Opinion Society

Rotterdam: Where the River Flows Away From the Sea

Flickr: Frans Berkelaar
Written by Vera Wilde

Two pristine white structures with the angular beauty of the Eiffel Tower and the horizontal slant of a picket fence reach out to one another from across the Rhine River. The land here is below sea-level, like about 40% of the rest of the country. The tide is turning. And so pressure has begun pushing the river back towards the North Sea five kilometers away. That means it’s time for the annual testing of the sea-fence gate — the Maeslantkering (Maeslant Storm Surge). It’s the largest robot in the world, and the storm surge that keeps Rotterdam-Hague metropolitan’s 2+ million people safe from storm surges. Civilization means working together to make people feel safe to flourish — and government works for that purpose here, where the river flows away from the sea.

Sometimes, I’m afraid civilization eats itself. It’s not just because my own research has caused me to be subjected to illegal retaliation. In Scots poet Robert Burns’ phrase, “The best-laid schemes o’ mice an’ men/ Gang aft agley” — well-intentioned actions often go awry. Our efforts to build safety often undermine that very safety. This is especially true for Americans.

The micro-level, individual pathologies of seeking security — a house with a white picket fence, a stable marriage 40-50% of the time, 2.7 ideal kids, a fridge with Coke and a pantry with Oreos, a company job, a four-door car, a double-action snubby — correlate with all the usual American causes of death — depression, diabesity, heart disease, cancer, car crashes, gun violence (especially in the form of suicide). Seeking safety in this sense is the leading cause of death in the West, especially in the U.S. It’s wanting to build home that keeps us from having home in the world, trying to control outcomes that makes us lose control.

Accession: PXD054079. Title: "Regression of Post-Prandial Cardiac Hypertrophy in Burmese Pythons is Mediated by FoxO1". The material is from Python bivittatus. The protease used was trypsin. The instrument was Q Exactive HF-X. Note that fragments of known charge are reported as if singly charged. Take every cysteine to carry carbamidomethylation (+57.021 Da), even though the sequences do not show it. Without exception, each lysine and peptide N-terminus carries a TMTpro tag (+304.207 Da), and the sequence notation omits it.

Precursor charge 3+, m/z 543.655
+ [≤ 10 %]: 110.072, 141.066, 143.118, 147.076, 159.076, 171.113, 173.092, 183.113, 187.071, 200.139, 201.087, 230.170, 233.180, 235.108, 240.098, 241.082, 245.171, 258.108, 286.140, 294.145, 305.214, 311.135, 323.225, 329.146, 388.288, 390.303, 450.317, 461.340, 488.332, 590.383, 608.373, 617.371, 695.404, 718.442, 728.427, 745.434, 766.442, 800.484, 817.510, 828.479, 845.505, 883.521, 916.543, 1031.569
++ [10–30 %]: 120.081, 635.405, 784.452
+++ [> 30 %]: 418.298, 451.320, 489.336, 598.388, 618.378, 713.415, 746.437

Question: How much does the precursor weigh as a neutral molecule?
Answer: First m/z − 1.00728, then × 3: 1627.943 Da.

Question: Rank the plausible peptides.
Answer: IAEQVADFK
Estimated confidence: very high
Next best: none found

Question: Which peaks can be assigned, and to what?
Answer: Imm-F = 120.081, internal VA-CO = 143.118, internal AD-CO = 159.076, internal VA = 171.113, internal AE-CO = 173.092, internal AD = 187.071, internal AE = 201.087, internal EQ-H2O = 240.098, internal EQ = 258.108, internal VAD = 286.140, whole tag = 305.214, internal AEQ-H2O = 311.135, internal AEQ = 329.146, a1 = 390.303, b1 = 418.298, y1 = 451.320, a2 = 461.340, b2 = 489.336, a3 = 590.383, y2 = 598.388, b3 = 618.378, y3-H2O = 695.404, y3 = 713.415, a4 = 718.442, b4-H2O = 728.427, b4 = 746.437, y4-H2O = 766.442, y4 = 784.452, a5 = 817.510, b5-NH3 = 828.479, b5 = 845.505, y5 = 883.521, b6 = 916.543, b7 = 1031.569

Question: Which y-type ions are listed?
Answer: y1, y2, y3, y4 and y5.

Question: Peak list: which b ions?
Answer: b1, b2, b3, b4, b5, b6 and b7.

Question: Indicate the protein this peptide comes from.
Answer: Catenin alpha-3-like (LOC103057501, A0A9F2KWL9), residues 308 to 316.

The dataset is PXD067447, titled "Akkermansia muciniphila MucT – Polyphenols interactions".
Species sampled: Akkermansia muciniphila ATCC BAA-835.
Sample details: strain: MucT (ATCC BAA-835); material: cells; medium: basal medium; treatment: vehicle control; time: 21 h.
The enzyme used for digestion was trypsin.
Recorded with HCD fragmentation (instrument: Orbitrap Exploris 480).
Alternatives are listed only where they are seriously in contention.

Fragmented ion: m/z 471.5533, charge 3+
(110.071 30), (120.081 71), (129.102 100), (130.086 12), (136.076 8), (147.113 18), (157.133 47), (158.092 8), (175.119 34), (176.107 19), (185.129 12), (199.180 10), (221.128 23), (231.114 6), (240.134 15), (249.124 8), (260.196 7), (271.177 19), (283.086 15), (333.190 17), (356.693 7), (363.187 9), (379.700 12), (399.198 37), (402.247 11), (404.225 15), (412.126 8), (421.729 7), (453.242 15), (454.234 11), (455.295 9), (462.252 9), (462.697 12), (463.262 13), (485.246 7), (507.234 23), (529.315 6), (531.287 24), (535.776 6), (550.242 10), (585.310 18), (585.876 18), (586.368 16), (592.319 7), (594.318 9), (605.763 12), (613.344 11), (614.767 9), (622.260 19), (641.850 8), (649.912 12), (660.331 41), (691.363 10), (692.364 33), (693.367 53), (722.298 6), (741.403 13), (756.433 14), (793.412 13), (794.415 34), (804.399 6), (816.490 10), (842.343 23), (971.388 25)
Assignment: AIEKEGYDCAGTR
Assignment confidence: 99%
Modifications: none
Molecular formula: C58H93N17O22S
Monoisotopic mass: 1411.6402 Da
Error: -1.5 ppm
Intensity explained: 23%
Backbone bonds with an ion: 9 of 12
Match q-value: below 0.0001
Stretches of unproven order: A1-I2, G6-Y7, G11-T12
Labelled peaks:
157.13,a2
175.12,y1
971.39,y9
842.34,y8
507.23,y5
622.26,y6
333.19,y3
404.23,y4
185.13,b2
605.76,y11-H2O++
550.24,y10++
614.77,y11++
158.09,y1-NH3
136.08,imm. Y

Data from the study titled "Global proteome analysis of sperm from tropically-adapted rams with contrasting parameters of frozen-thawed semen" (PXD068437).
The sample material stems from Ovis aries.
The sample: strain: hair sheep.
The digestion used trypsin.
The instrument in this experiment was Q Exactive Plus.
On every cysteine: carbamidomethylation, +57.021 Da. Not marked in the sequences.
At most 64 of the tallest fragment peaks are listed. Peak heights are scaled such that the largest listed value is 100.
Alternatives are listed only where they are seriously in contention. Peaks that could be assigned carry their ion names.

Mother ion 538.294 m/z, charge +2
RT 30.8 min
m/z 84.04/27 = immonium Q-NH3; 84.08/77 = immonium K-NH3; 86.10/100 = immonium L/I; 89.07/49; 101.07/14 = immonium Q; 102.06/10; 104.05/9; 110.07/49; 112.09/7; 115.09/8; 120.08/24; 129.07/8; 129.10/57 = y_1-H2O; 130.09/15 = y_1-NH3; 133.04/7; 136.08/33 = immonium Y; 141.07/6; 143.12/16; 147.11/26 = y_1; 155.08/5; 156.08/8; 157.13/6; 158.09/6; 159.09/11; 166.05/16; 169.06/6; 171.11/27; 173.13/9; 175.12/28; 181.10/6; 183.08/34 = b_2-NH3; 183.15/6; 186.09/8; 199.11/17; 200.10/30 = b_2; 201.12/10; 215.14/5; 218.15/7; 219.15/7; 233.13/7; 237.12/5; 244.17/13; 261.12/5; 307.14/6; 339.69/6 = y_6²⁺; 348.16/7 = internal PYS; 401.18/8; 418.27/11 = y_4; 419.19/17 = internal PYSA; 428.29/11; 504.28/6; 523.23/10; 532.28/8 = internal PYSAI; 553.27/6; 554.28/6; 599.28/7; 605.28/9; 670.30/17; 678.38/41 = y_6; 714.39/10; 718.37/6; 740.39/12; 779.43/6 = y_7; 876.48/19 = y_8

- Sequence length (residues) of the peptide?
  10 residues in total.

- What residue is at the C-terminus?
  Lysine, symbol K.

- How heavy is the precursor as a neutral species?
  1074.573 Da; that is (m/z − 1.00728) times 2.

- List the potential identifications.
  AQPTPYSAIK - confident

Because the people make the state, of course the same problems replicate at larger levels. So our macro-level, state-level pathologies look a lot like those micro-level, individual-level pathologies. Thus, we face a growing national security threat from growing — but backfiring — national security programs themselves. Trying to build a stable home base at the individual level is the #1 killer of Americans, and trying to keep the homeland safe from terrorism and other major crime is the #1 security risk of the American government. Perhaps, I think in less hopeful moments, this means we can’t have home.

But the Maeslantkering shows we can have nice things as a species. Artists and scientists can build things of beauty that last. Governments can build things of force that genuinely keep people safe, providing shelter that shelters civilization instead of degrading it, protection that protects instead of destroying.

By virtue of its low-lying lands — largely reclaimed from the sea in the first place — the Netherlands is an early climate change customer. The effects are manageable. As they are for the world as a whole, if we act now together to close the floodgate ahead of the storm surge by keeping fossil fuels in the ground.

About the author

Vera Wilde

Reformed Harvard Kennedy Fellow, wondering artist, wandering artist. www.wildethinks.com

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Amazingly well-written, and such a good encapsulating account of the challenges we face.

Rotterdam: Where the River Flows Away From the Sea

by Vera Wilde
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